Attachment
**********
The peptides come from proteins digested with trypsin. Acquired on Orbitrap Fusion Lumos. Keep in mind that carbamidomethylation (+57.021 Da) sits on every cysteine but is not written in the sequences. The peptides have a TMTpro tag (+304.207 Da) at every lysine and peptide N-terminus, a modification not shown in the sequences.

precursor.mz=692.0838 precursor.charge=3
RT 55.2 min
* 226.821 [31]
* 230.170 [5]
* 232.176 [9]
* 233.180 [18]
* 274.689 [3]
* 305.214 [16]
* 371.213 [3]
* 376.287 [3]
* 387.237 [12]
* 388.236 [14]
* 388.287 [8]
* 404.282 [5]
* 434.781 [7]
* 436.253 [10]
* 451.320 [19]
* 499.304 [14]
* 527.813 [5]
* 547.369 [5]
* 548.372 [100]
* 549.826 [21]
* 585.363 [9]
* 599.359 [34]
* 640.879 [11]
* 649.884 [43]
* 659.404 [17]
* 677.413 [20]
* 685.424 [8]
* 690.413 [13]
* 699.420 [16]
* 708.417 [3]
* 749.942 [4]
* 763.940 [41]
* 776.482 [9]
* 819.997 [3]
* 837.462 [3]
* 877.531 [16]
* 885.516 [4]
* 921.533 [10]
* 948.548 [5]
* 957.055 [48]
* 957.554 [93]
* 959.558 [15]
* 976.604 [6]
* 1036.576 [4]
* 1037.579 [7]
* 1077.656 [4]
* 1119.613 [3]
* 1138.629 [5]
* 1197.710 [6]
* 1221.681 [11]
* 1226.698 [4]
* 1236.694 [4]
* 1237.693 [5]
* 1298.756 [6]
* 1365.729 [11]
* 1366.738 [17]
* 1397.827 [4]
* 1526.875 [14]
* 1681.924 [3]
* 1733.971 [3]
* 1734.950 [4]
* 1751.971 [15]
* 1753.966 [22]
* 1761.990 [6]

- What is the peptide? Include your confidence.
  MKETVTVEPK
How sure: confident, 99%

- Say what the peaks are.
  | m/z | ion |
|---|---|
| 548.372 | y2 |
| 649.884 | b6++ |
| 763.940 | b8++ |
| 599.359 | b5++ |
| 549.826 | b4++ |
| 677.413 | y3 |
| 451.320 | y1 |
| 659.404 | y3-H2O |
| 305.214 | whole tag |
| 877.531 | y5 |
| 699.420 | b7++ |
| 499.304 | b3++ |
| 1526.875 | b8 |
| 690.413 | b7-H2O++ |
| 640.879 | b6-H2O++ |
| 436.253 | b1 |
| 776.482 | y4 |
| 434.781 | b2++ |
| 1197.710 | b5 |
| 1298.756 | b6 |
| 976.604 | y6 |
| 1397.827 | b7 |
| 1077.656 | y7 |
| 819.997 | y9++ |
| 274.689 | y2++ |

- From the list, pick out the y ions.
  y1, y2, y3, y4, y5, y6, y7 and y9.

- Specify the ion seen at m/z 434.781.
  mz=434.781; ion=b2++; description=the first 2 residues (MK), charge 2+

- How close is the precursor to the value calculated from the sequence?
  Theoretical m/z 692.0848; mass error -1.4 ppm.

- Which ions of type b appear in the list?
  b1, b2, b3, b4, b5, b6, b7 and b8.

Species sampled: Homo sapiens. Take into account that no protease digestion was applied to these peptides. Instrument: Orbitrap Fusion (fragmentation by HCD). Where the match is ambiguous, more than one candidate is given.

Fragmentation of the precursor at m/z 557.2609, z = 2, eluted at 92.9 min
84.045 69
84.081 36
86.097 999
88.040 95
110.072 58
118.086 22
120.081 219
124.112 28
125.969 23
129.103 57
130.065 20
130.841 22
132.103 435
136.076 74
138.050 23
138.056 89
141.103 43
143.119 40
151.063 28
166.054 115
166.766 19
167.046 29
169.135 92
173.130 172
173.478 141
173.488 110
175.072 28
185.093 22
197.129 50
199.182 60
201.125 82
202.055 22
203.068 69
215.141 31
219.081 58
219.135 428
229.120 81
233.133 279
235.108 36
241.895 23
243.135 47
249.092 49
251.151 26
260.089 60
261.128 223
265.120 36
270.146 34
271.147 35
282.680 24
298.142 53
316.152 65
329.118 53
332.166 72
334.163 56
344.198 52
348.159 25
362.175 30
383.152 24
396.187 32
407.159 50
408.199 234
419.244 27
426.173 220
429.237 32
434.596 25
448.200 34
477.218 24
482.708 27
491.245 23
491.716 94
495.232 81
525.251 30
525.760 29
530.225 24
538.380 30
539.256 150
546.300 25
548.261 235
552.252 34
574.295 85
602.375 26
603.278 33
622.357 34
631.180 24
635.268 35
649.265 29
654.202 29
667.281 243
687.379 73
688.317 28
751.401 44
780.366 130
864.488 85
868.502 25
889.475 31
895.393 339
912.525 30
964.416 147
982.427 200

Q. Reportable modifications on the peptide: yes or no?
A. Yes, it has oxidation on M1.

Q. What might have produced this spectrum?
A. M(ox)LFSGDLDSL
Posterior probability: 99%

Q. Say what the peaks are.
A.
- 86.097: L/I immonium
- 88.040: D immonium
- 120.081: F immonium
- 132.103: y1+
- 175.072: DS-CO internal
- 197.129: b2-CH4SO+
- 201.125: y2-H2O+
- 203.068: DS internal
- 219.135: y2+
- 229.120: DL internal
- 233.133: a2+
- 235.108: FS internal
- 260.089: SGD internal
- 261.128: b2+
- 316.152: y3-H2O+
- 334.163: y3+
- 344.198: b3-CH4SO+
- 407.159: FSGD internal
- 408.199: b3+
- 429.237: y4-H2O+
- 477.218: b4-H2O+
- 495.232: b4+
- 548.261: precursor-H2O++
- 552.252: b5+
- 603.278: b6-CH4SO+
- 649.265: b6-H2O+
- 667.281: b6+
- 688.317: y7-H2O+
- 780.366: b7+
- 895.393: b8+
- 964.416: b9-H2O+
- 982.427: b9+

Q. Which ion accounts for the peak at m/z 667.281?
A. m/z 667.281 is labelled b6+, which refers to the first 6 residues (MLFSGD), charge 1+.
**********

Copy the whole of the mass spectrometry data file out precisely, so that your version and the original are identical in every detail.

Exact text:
The peptides come from proteins digested with trypsin. Acquired on Orbitrap Fusion Lumos. Keep in mind that carbamidomethylation (+57.021 Da) sits on every cysteine but is not written in the sequences. The peptides have a TMTpro tag (+304.207 Da) at every lysine and peptide N-terminus, a modification not shown in the sequences.

precursor.mz=692.0838 precursor.charge=3
RT 55.2 min
* 226.821 [31]
* 230.170 [5]
* 232.176 [9]
* 233.180 [18]
* 274.689 [3]
* 305.214 [16]
* 371.213 [3]
* 376.287 [3]
* 387.237 [12]
* 388.236 [14]
* 388.287 [8]
* 404.282 [5]
* 434.781 [7]
* 436.253 [10]
* 451.320 [19]
* 499.304 [14]
* 527.813 [5]
* 547.369 [5]
* 548.372 [100]
* 549.826 [21]
* 585.363 [9]
* 599.359 [34]
* 640.879 [11]
* 649.884 [43]
* 659.404 [17]
* 677.413 [20]
* 685.424 [8]
* 690.413 [13]
* 699.420 [16]
* 708.417 [3]
* 749.942 [4]
* 763.940 [41]
* 776.482 [9]
* 819.997 [3]
* 837.462 [3]
* 877.531 [16]
* 885.516 [4]
* 921.533 [10]
* 948.548 [5]
* 957.055 [48]
* 957.554 [93]
* 959.558 [15]
* 976.604 [6]
* 1036.576 [4]
* 1037.579 [7]
* 1077.656 [4]
* 1119.613 [3]
* 1138.629 [5]
* 1197.710 [6]
* 1221.681 [11]
* 1226.698 [4]
* 1236.694 [4]
* 1237.693 [5]
* 1298.756 [6]
* 1365.729 [11]
* 1366.738 [17]
* 1397.827 [4]
* 1526.875 [14]
* 1681.924 [3]
* 1733.971 [3]
* 1734.950 [4]
* 1751.971 [15]
* 1753.966 [22]
* 1761.990 [6]

- What is the peptide? Include your confidence.
  MKETVTVEPK
How sure: confident, 99%

- Say what the peaks are.
  | m/z | ion |
|---|---|
| 548.372 | y2 |
| 649.884 | b6++ |
| 763.940 | b8++ |
| 599.359 | b5++ |
| 549.826 | b4++ |
| 677.413 | y3 |
| 451.320 | y1 |
| 659.404 | y3-H2O |
| 305.214 | whole tag |
| 877.531 | y5 |
| 699.420 | b7++ |
| 499.304 | b3++ |
| 1526.875 | b8 |
| 690.413 | b7-H2O++ |
| 640.879 | b6-H2O++ |
| 436.253 | b1 |
| 776.482 | y4 |
| 434.781 | b2++ |
| 1197.710 | b5 |
| 1298.756 | b6 |
| 976.604 | y6 |
| 1397.827 | b7 |
| 1077.656 | y7 |
| 819.997 | y9++ |
| 274.689 | y2++ |

- From the list, pick out the y ions.
  y1, y2, y3, y4, y5, y6, y7 and y9.

- Specify the ion seen at m/z 434.781.
  mz=434.781; ion=b2++; description=the first 2 residues (MK), charge 2+

- How close is the precursor to the value calculated from the sequence?
  Theoretical m/z 692.0848; mass error -1.4 ppm.

- Which ions of type b appear in the list?
  b1, b2, b3, b4, b5, b6, b7 and b8.

Species sampled: Homo sapiens. Take into account that no protease digestion was applied to these peptides. Instrument: Orbitrap Fusion (fragmentation by HCD). Where the match is ambiguous, more than one candidate is given.

Fragmentation of the precursor at m/z 557.2609, z = 2, eluted at 92.9 min
84.045 69
84.081 36
86.097 999
88.040 95
110.072 58
118.086 22
120.081 219
124.112 28
125.969 23
129.103 57
130.065 20
130.841 22
132.103 435
136.076 74
138.050 23
138.056 89
141.103 43
143.119 40
151.063 28
166.054 115
166.766 19
167.046 29
169.135 92
173.130 172
173.478 141
173.488 110
175.072 28
185.093 22
197.129 50
199.182 60
201.125 82
202.055 22
203.068 69
215.141 31
219.081 58
219.135 428
229.120 81
233.133 279
235.108 36
241.895 23
243.135 47
249.092 49
251.151 26
260.089 60
261.128 223
265.120 36
270.146 34
271.147 35
282.680 24
298.142 53
316.152 65
329.118 53
332.166 72
334.163 56
344.198 52
348.159 25
362.175 30
383.152 24
396.187 32
407.159 50
408.199 234
419.244 27
426.173 220
429.237 32
434.596 25
448.200 34
477.218 24
482.708 27
491.245 23
491.716 94
495.232 81
525.251 30
525.760 29
530.225 24
538.380 30
539.256 150
546.300 25
548.261 235
552.252 34
574.295 85
602.375 26
603.278 33
622.357 34
631.180 24
635.268 35
649.265 29
654.202 29
667.281 243
687.379 73
688.317 28
751.401 44
780.366 130
864.488 85
868.502 25
889.475 31
895.393 339
912.525 30
964.416 147
982.427 200

Q. Reportable modifications on the peptide: yes or no?
A. Yes, it has oxidation on M1.

Q. What might have produced this spectrum?
A. M(ox)LFSGDLDSL
Posterior probability: 99%

Q. Say what the peaks are.
A.
- 86.097: L/I immonium
- 88.040: D immonium
- 120.081: F immonium
- 132.103: y1+
- 175.072: DS-CO internal
- 197.129: b2-CH4SO+
- 201.125: y2-H2O+
- 203.068: DS internal
- 219.135: y2+
- 229.120: DL internal
- 233.133: a2+
- 235.108: FS internal
- 260.089: SGD internal
- 261.128: b2+
- 316.152: y3-H2O+
- 334.163: y3+
- 344.198: b3-CH4SO+
- 407.159: FSGD internal
- 408.199: b3+
- 429.237: y4-H2O+
- 477.218: b4-H2O+
- 495.232: b4+
- 548.261: precursor-H2O++
- 552.252: b5+
- 603.278: b6-CH4SO+
- 649.265: b6-H2O+
- 667.281: b6+
- 688.317: y7-H2O+
- 780.366: b7+
- 895.393: b8+
- 964.416: b9-H2O+
- 982.427: b9+

Q. Which ion accounts for the peak at m/z 667.281?
A. m/z 667.281 is labelled b6+, which refers to the first 6 residues (MLFSGD), charge 1+.